What Makes Flea Such an Amazing Bass Player? A Video Essay Breaks Down His Style

When punk rock began to wend its way out of the three-chord gui­tar attack and into a new gen­er­a­tion of man­ner­isms, it tend­ed to be bass play­ers who led the way. Joy Division’s Peter Hook, Pub­lic Image Ltd’s Jah Wob­ble, The Cure’s Simon Gallup, Bauhaus’s David J. With their moody takes on dub reg­gae, chord-dri­ven melod­i­cism, and lead lines on the upper frets, these were inno­v­a­tive play­ers, but they still embraced the rel­a­tive sim­plic­i­ty of punk at their core. Across the pond, then across the con­ti­nent, how­ev­er, in South­ern Cal­i­for­nia, punk bass took a much more ani­mat­ed, vir­tu­osic char­ac­ter, thanks to jazz and funk-inspired leg­ends like Min­ute­men’s Mike Watt and the Red Hot Chili Pep­pers’ Flea, who has become, since his ear­ly 80s begin­nings one of the most famous rock musi­cians in the world for his speed and unpar­al­leled tech­nique.

The shirt­less won­der, who comes across both onstage and off as incred­i­bly gre­gar­i­ous, yet hum­ble, was once vot­ed by Rolling Stone read­ers as the sec­ond best bassist of all time, and it’s not hard to see why, for exam­ple, in the mind-blow­ing video just above. But it is hard to see how. How does he do it? And what exact­ly is “it,” that incom­pa­ra­ble Flea style? Where did it come from?

The Poly­phon­ic video at the top breaks it down for us, the com­bi­na­tion of funk slap­ping and pop­ping and punk speed and aggres­sion, com­bined with a melod­i­cism Flea devel­oped as a coun­ter­point to John Frusciante’s rhyth­mic gui­tar lines. Flea’s incred­i­bly detailed attacks stand out for their nov­el­ty and pre­ci­sion, but it’s his ear for melody that makes his play­ing so dis­tinc­tive­ly musi­cal, even when pared down and slowed down in RHCP’s bal­lads.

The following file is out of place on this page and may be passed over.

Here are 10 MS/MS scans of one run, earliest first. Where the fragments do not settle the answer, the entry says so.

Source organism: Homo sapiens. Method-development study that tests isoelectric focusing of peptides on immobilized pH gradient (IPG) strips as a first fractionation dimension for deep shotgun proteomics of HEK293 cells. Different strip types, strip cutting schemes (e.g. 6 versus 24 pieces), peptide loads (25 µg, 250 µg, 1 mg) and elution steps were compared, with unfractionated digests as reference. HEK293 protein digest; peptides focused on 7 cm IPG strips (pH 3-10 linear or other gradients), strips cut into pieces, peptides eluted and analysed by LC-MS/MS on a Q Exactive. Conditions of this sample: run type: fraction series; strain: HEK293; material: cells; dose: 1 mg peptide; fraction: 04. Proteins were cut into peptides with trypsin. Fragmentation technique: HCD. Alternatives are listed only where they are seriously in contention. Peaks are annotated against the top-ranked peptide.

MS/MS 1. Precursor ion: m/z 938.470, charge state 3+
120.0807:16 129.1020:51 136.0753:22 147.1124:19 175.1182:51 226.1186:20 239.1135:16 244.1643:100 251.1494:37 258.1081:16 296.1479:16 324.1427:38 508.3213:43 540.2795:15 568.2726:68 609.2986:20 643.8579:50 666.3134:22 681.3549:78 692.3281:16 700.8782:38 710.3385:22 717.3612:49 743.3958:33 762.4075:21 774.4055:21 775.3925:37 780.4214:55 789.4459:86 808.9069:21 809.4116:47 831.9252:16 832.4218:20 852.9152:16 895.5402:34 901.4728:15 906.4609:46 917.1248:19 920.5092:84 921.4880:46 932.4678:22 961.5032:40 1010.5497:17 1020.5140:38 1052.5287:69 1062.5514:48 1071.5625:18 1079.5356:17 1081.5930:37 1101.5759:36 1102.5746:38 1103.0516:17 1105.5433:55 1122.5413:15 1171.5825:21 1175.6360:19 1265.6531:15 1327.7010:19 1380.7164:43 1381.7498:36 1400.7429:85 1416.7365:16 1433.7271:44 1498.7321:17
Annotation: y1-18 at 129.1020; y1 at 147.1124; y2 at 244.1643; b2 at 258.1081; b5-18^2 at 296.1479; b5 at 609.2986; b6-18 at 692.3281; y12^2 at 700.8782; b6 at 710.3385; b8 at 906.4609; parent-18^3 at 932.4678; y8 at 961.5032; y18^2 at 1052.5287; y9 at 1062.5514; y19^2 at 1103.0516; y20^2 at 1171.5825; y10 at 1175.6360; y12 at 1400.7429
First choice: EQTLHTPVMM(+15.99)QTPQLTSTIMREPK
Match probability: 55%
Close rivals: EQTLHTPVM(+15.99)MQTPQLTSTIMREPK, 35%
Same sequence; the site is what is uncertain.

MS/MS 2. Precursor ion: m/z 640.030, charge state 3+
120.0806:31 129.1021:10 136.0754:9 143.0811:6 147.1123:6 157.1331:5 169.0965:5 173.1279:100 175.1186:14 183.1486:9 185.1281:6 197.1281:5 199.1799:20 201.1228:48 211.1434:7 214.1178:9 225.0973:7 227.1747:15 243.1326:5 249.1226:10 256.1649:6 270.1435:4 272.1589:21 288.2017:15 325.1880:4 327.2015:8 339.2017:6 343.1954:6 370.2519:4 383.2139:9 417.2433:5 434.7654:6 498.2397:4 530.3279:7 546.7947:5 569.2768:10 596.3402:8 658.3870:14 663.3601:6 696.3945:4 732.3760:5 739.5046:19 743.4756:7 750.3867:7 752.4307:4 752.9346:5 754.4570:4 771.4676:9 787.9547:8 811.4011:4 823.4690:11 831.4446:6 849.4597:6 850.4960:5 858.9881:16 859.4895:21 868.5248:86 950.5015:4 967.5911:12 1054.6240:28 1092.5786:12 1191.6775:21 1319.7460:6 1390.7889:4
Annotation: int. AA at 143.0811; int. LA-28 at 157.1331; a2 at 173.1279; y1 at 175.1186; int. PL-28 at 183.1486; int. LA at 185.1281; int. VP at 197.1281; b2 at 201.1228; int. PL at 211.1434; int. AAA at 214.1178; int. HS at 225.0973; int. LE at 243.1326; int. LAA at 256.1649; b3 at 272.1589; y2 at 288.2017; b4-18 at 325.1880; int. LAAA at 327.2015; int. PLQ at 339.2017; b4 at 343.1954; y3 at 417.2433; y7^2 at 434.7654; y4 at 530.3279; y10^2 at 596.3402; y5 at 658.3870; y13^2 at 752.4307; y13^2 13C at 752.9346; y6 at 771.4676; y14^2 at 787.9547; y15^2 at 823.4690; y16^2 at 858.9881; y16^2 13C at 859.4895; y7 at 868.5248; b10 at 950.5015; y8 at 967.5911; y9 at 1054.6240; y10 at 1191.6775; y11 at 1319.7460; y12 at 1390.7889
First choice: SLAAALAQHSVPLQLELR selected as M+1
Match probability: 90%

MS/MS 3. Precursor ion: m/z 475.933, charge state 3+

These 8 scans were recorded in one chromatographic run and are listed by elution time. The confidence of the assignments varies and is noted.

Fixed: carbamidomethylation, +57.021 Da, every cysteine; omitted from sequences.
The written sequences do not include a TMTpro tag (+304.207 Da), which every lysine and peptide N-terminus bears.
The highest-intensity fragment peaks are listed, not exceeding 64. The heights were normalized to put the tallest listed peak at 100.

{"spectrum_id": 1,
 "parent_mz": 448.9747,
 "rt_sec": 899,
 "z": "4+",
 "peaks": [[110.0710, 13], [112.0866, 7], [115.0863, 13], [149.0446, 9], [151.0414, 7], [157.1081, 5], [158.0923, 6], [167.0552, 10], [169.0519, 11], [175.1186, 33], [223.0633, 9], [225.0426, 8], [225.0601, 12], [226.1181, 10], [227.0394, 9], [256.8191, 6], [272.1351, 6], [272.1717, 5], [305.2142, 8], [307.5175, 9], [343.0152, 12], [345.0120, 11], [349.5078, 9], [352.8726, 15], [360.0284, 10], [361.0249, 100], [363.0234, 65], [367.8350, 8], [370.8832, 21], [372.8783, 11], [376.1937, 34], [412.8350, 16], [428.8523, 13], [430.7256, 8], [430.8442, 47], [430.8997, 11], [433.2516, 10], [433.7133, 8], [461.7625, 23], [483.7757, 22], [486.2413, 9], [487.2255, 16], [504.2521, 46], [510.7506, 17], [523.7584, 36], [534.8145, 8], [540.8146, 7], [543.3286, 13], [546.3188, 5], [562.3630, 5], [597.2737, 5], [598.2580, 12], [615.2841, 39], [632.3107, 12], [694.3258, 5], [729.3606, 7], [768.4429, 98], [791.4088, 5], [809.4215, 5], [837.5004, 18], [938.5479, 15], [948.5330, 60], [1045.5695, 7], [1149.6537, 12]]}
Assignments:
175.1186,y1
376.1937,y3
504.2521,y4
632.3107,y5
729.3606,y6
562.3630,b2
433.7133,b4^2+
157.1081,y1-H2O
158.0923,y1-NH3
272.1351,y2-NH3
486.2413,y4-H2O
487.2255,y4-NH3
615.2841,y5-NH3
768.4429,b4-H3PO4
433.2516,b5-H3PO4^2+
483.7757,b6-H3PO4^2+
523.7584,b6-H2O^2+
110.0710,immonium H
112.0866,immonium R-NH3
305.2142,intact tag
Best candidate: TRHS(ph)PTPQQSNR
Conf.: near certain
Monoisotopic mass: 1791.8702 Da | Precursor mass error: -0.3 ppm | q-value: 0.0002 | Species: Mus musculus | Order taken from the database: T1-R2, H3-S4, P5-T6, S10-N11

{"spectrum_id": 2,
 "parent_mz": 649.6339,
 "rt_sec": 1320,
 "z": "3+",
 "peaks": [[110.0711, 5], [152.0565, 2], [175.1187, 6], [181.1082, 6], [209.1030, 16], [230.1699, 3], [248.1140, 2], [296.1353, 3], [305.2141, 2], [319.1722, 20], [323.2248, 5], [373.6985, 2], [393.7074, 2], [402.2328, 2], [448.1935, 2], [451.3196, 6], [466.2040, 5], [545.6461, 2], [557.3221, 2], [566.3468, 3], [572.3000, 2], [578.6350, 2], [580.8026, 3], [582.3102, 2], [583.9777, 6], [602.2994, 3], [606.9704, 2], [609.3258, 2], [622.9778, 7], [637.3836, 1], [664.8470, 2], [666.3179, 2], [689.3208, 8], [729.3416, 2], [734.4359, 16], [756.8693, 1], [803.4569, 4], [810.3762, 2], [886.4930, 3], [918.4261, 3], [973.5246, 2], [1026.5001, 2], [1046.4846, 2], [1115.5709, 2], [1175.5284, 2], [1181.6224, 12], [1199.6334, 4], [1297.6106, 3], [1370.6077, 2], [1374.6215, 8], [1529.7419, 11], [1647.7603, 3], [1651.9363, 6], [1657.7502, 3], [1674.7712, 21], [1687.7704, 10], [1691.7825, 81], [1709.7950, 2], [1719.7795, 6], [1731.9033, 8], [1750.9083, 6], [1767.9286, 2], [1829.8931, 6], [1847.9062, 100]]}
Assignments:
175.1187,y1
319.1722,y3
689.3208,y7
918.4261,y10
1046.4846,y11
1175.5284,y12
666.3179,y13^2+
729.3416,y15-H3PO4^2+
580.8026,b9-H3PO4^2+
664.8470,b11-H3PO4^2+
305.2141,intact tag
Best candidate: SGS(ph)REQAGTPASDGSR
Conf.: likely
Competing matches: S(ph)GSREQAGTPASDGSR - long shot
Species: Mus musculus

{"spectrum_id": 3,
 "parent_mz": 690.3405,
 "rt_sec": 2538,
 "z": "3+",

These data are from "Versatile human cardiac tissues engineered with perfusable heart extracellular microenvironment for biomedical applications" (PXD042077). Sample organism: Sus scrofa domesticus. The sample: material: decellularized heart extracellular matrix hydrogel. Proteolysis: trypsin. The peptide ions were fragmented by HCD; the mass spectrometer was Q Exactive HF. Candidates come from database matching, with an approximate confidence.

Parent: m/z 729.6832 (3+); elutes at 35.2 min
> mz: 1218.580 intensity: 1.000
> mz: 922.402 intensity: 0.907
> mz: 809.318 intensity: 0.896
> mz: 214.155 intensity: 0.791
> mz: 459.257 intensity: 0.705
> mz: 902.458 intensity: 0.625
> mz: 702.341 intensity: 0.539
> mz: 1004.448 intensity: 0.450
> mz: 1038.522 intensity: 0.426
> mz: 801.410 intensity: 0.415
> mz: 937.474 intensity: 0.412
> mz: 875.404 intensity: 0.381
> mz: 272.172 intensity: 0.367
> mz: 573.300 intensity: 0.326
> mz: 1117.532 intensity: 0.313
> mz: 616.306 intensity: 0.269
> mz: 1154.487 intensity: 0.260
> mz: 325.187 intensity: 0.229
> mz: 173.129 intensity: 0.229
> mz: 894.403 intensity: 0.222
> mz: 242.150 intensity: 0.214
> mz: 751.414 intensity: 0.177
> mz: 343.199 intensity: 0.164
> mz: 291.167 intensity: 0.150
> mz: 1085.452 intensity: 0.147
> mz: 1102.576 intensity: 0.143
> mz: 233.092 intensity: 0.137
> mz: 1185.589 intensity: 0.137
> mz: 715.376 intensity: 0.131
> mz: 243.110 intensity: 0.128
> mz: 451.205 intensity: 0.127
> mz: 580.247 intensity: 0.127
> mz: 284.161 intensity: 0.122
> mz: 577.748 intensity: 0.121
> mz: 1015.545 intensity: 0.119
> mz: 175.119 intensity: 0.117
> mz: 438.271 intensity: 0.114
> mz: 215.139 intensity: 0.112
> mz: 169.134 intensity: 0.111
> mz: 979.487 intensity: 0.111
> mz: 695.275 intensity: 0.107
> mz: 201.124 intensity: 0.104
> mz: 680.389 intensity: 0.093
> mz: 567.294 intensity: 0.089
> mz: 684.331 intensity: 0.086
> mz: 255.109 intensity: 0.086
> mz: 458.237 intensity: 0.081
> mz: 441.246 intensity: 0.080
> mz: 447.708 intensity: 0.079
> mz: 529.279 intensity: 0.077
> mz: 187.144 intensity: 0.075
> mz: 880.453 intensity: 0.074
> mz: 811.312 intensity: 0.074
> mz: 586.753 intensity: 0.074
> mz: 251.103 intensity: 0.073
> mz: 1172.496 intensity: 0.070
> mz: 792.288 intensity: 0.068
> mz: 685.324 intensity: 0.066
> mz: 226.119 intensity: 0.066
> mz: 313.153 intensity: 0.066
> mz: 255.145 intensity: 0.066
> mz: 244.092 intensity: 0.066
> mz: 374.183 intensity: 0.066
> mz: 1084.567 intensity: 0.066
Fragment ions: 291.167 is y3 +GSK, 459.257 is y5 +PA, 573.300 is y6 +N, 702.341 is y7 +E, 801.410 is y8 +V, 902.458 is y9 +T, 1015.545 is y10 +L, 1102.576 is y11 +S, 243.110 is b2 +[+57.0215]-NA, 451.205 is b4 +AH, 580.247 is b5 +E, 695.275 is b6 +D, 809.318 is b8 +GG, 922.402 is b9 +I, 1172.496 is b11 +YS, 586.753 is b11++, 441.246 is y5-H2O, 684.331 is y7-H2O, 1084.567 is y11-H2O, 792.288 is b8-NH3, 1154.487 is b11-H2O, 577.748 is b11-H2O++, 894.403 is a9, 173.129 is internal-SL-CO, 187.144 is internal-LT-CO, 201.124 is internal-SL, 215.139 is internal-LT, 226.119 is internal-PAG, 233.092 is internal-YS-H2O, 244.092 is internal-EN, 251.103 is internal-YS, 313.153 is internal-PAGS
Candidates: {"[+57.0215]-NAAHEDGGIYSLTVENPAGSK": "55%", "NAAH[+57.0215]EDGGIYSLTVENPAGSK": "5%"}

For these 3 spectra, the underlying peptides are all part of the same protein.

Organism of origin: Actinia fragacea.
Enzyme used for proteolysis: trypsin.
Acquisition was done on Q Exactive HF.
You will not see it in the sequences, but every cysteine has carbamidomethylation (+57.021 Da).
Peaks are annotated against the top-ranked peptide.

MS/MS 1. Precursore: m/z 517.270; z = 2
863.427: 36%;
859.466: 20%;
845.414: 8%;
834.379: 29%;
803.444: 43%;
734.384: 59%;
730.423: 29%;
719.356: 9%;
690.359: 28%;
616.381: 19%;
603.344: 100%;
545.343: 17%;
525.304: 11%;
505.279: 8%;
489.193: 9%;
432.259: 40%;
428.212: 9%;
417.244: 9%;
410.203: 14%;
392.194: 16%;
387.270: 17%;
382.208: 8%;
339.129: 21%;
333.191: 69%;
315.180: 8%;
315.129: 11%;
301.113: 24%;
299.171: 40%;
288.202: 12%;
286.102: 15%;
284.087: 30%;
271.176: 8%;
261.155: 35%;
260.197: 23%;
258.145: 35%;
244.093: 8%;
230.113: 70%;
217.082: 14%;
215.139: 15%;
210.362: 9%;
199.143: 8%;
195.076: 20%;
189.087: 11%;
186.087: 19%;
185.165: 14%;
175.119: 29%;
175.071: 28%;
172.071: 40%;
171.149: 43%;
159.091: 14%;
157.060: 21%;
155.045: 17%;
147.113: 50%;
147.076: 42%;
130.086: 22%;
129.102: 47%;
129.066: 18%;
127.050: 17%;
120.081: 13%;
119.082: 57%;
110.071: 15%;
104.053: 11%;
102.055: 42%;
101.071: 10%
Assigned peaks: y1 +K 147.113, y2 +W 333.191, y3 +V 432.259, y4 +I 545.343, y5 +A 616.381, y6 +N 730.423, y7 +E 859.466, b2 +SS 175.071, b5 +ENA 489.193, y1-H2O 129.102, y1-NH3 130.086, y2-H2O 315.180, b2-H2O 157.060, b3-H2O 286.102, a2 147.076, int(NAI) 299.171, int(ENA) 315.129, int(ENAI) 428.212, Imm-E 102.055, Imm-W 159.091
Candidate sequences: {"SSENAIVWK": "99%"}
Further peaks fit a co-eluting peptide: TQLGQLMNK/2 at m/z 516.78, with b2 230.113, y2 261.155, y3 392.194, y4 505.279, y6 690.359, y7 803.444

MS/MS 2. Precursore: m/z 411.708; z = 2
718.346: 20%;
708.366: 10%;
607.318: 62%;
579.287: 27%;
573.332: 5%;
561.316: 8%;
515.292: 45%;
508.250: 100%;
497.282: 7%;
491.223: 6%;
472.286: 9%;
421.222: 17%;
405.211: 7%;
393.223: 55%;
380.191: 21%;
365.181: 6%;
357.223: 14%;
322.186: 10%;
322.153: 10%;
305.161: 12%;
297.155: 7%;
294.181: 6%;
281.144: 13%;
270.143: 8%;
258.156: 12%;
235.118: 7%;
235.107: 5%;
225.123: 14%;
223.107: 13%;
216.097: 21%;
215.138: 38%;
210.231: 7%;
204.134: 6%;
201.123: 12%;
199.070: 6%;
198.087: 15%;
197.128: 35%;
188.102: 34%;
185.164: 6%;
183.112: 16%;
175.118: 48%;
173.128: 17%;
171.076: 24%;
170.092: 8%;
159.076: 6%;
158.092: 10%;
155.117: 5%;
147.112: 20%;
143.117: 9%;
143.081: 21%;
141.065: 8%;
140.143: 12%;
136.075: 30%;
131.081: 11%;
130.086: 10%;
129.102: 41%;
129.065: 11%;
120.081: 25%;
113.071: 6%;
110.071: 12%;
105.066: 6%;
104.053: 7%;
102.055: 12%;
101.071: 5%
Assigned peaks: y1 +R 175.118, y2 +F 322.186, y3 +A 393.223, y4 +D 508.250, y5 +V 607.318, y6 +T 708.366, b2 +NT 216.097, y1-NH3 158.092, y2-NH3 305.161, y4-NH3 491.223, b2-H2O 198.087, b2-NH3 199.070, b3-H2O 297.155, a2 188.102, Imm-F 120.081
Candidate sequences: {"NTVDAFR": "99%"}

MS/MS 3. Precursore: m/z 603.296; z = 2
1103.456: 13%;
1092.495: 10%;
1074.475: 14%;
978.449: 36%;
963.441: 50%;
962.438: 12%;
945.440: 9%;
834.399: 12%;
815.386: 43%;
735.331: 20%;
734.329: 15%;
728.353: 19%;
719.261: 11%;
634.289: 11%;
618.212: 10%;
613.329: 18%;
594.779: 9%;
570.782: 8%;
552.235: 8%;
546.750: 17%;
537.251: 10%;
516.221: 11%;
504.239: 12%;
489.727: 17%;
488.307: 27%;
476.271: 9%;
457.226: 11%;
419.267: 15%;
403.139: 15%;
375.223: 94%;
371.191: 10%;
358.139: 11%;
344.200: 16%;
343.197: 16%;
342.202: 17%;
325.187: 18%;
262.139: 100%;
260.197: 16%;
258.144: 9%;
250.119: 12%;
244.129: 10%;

Some bassists weave lines around gui­tars and vocals, some most­ly syn­chro­nize with the drummer’s kicks and hits—Flea does both, shift­ing from style to style with­in songs, and some­times sound­ing like he’s play­ing two bass­es at once. His syn­co­pat­ed slap bass hits, cour­tesy of Sly Stone’s Lar­ry Gra­ham, cre­ate a sec­ondary back­beat slight­ly ahead or behind Chad Smith’s drum­ming; his use of strummed chords, wild leaps around the neck, and beau­ti­ful­ly melod­ic voic­ing make his bass play­ing an essen­tial ele­ment of every song, rather than a just a low-end har­mon­ic under­pin­ning for more notice­able instru­men­ta­tion. Funk music has always been bass-dri­ven, and the Chili Pep­pers’ funki­est tracks, and most excel­lent cov­ers, fol­low the tra­di­tion. But in rock the bass can feel “like an after­thought.”

In Flea’s more than capa­ble hands, a sim­ple rock bass riff, as in “Snow,” just above, can sud­den­ly become a thing of won­der (check it out at 1:51), even on its own and unac­com­pa­nied. Per­haps no bassist since Paul McCart­ney or John Paul Jones has done as much to turn rock bass into a lead instru­ment or has writ­ten as many mem­o­rable bass lines, only Flea can play them ten times faster while leap­ing sev­er­al feet in the air. His “astound­ing instru­men­tal­ism” has always been amaz­ing to behold, and not easy to imi­tate, to say the least. But why try? Bass play­ers can learn a lot from watch­ing Flea and incor­po­rat­ing his expres­sive tech­niques into their reper­toire. But even Flea him­self, per­haps the most rec­og­niz­able bass play­er in rock, under­stands the instru­ment first and fore­most as a sup­port­ing play­er. His best advice? Play in the “spir­it of giv­ing­ness,” as he says in his video les­son below, and lis­ten to the sub­tleties of the oth­er musi­cians’ play­ing. “You want to make every­one else sound good.” Hey, if it’s good enough for Flea.…

Relat­ed Con­tent:

The Genius of Paul McCartney’s Bass Play­ing in 7 Iso­lat­ed Tracks

What Makes John Bon­ham Such a Good Drum­mer? A New Video Essay Breaks Down His Inim­itable Style

The Neu­ro­science of Bass: New Study Explains Why Bass Instru­ments Are Fun­da­men­tal to Music

Watch the Evo­lu­tion of Ringo Starr, Dave Grohl, Tré Cool & 19 Oth­er Drum­mers in Short 5‑Minute Videos

Josh Jones is a writer and musi­cian based in Durham, NC. Fol­low him at @jdmagness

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